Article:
The first dribble in what would become a flood of additional Wing Commander product was born out of a planned “special edition” of the original game, to be sold only via direct mail order. Each numbered copy of the special edition was to be signed by Roberts and would include a baseball cap sporting the Wing Commander logo. To sweeten the deal, Roberts proposed that they also pull together some of the missions and spaceships lying around the office that hadn’t made the cut for the original game, string some story bits between them using existing tools and graphic assets, and throw that into the special-edition box as well.

But the commercial potential for the “mission disk” just kept growing as customers bought the original game, churned through the forty or so missions included therein, and came clamoring for more. Roberts, for one, was certain that mission disks should be cranked out in quantity and made available as widely as possible, likening them to all of the “adventure modules” he had purchased for tabletop Dungeons & Dragons as a kid. And so the profile of the so-called Secret Missions project kept growing, becoming first a standalone product available by direct order from Origin, and then a regular boxed product that was sold at retail, just like all their other games. “When I make the decision to purchase a product,” Roberts noted in his commonsense way, “I want to go to the store and buy it immediately. I don’t want to make a phone call and wait for someone to ship it to me.”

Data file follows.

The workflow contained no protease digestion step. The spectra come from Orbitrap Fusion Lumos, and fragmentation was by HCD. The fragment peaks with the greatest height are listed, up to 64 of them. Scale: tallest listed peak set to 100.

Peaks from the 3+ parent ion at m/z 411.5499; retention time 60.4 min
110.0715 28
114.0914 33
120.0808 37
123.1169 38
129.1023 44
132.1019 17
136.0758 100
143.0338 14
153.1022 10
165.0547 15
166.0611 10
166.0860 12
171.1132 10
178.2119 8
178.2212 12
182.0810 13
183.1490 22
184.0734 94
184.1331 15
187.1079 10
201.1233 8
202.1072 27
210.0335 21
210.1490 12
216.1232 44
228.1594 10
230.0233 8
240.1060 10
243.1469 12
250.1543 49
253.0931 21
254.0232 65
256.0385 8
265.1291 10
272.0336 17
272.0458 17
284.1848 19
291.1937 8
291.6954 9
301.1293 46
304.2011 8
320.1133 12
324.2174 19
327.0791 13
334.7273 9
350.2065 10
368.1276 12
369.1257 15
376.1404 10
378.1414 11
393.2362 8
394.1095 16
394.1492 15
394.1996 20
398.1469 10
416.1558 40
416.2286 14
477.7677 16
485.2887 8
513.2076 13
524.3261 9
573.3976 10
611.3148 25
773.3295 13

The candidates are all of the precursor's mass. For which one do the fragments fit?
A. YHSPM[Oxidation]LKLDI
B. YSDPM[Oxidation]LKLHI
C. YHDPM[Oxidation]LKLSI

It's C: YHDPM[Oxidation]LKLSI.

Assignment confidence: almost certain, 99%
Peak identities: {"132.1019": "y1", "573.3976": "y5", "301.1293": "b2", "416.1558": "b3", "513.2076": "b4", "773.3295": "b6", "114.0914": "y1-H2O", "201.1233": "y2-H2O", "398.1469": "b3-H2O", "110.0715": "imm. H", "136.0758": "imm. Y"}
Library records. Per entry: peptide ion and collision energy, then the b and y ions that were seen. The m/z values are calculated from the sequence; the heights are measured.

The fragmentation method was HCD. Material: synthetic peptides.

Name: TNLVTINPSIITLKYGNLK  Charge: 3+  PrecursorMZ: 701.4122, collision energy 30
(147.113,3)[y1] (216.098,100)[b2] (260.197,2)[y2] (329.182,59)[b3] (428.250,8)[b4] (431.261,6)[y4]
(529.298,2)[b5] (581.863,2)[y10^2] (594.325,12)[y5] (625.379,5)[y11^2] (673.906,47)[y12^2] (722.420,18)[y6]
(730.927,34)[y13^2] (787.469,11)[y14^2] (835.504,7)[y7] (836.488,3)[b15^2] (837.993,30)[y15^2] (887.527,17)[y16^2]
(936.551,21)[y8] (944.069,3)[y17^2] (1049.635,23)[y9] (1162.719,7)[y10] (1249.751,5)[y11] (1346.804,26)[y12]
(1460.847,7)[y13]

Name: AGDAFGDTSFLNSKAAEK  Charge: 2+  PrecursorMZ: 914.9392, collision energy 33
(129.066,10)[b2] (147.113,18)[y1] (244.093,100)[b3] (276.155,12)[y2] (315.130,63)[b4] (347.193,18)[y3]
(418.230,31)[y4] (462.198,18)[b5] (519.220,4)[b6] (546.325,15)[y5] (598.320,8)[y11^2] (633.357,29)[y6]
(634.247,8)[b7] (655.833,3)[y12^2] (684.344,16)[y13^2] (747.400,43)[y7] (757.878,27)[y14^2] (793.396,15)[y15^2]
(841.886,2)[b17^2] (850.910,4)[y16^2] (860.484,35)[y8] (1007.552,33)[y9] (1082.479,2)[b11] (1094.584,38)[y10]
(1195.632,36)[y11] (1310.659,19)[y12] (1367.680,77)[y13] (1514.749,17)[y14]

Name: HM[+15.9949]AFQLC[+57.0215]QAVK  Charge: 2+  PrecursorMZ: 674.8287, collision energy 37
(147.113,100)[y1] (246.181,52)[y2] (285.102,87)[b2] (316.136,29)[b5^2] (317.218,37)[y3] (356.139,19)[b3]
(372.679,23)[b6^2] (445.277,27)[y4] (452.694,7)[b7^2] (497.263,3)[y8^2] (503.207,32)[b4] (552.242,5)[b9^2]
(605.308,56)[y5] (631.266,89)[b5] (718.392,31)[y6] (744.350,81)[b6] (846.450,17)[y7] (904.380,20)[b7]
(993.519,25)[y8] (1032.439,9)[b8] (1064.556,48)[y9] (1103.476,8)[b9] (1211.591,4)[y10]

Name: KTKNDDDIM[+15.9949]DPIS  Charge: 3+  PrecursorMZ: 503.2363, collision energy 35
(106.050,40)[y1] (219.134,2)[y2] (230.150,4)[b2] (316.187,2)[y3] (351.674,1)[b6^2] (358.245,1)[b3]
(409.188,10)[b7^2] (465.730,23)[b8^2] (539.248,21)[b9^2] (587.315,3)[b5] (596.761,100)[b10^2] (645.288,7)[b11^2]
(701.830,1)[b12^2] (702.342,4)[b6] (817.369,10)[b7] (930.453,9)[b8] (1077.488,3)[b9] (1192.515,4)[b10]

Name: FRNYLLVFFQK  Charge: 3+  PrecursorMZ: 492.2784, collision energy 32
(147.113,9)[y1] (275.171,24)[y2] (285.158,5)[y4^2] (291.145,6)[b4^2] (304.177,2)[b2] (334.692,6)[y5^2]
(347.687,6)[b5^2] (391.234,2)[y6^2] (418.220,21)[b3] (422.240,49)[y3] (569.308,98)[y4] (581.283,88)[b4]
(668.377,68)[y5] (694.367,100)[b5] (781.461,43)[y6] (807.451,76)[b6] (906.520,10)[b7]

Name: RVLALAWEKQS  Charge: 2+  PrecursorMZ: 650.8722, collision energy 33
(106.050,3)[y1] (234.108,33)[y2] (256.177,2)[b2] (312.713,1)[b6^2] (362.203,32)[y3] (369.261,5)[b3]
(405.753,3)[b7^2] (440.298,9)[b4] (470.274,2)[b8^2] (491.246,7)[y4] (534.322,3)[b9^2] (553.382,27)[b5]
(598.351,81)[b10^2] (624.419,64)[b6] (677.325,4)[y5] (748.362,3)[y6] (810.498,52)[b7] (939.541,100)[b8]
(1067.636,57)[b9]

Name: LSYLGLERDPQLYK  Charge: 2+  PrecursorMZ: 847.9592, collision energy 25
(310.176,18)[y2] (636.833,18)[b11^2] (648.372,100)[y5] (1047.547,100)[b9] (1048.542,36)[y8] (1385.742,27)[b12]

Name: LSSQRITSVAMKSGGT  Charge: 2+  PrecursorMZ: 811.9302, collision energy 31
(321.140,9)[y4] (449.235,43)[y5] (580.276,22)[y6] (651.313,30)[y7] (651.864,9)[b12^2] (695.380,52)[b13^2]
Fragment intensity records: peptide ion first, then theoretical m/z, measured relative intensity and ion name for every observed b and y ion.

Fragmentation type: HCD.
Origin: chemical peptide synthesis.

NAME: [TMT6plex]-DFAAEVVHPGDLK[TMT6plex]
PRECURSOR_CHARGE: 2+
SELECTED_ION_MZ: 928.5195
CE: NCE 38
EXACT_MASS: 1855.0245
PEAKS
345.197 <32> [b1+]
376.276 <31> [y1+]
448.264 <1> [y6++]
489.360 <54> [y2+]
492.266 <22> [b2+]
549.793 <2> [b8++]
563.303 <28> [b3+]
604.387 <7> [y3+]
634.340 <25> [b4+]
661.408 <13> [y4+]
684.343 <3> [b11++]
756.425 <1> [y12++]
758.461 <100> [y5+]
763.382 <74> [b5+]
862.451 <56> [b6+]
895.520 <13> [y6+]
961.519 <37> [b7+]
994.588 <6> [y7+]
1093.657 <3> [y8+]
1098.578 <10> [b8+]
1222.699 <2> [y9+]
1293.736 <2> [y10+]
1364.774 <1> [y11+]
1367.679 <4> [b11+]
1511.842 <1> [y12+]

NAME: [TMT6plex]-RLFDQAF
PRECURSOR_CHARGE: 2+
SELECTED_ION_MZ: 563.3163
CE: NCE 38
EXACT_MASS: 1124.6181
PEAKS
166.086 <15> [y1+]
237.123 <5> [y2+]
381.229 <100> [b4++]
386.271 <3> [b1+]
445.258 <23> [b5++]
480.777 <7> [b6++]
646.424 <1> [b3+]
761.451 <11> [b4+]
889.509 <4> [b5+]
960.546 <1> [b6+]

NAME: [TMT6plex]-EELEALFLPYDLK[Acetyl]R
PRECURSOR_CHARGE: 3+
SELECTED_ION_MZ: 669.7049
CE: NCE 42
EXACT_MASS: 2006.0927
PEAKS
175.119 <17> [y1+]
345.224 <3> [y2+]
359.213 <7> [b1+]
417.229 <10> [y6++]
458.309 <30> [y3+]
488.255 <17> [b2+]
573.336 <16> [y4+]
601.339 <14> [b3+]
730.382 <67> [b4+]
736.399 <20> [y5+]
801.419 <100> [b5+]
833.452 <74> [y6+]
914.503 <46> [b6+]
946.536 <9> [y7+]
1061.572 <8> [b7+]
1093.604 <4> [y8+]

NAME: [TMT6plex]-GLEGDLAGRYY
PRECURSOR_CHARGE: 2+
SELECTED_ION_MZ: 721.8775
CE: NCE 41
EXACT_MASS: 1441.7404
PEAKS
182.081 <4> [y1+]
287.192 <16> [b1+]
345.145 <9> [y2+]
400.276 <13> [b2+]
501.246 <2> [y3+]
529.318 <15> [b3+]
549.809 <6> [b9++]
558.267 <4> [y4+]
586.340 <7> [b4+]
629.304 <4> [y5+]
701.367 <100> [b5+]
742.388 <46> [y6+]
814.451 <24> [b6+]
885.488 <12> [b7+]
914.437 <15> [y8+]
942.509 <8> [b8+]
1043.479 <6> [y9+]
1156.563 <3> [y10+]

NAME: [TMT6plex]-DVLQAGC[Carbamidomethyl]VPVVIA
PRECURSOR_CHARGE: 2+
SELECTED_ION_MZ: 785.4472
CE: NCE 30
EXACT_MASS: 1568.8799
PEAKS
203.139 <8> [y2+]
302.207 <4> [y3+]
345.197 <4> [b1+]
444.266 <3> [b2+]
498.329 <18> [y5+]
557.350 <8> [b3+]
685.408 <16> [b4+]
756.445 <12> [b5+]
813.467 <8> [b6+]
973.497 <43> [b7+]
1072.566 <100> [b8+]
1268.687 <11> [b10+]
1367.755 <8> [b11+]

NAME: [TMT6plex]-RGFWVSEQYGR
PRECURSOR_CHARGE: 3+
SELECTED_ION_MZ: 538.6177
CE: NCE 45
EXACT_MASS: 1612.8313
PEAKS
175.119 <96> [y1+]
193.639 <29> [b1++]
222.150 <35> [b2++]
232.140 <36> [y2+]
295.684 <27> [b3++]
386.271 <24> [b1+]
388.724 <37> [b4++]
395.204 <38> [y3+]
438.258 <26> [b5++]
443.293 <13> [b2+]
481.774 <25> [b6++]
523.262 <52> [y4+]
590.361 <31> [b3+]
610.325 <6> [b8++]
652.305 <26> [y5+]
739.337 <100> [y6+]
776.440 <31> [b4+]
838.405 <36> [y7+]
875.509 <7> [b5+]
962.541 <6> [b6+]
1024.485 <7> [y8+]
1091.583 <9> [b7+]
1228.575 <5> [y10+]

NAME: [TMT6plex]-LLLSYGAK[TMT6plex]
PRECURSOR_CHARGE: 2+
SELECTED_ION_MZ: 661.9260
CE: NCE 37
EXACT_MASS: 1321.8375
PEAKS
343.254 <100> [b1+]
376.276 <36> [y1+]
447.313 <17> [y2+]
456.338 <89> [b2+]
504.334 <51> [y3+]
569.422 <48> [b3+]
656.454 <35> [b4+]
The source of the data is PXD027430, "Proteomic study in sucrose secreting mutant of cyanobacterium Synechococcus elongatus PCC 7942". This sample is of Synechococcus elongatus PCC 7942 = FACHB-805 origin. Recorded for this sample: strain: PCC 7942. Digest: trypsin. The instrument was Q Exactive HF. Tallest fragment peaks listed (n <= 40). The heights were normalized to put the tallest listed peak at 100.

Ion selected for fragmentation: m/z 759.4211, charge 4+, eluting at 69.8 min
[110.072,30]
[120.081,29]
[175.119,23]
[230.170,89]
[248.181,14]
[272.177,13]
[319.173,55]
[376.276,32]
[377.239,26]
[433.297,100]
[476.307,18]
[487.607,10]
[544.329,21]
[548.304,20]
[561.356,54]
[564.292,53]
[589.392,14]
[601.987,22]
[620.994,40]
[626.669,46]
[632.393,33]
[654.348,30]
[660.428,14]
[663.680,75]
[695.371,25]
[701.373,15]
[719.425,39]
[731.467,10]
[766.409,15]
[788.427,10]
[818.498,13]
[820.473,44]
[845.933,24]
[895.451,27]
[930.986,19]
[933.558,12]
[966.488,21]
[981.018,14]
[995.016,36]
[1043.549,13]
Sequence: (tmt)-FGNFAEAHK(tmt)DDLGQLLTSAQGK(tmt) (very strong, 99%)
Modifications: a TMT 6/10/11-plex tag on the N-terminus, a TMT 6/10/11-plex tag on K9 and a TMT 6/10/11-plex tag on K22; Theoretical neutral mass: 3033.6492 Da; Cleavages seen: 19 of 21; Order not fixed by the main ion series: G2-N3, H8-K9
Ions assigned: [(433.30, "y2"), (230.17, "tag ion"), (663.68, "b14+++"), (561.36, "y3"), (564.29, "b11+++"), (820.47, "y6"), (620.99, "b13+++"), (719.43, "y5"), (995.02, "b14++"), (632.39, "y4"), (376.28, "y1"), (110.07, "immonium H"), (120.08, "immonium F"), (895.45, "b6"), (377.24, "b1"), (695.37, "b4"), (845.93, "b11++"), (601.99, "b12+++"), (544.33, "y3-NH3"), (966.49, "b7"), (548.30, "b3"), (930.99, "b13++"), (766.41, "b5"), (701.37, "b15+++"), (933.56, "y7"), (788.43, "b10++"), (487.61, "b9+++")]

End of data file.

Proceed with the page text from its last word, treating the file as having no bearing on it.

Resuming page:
The add-on disk’s mission design wasn’t as good as that of the original game, which had already done a pretty good job of digging all of the potential out of the space-combat engine’s fairly limited bag of tricks. With no way of making the missions more interesting, the add-on settled for making them more difficult, throwing well-nigh absurd quantities of enemy spacecraft at the player. But it didn’t matter: players ate it up and kept right on begging for more. Origin obliged them again with Secret Missions 2, a somewhat more impressive outing that employed the engine which was in development for a standalone Wing Commander II, and was thereby able to add at least a few new wrinkles to the mission formula along with a more developed plot.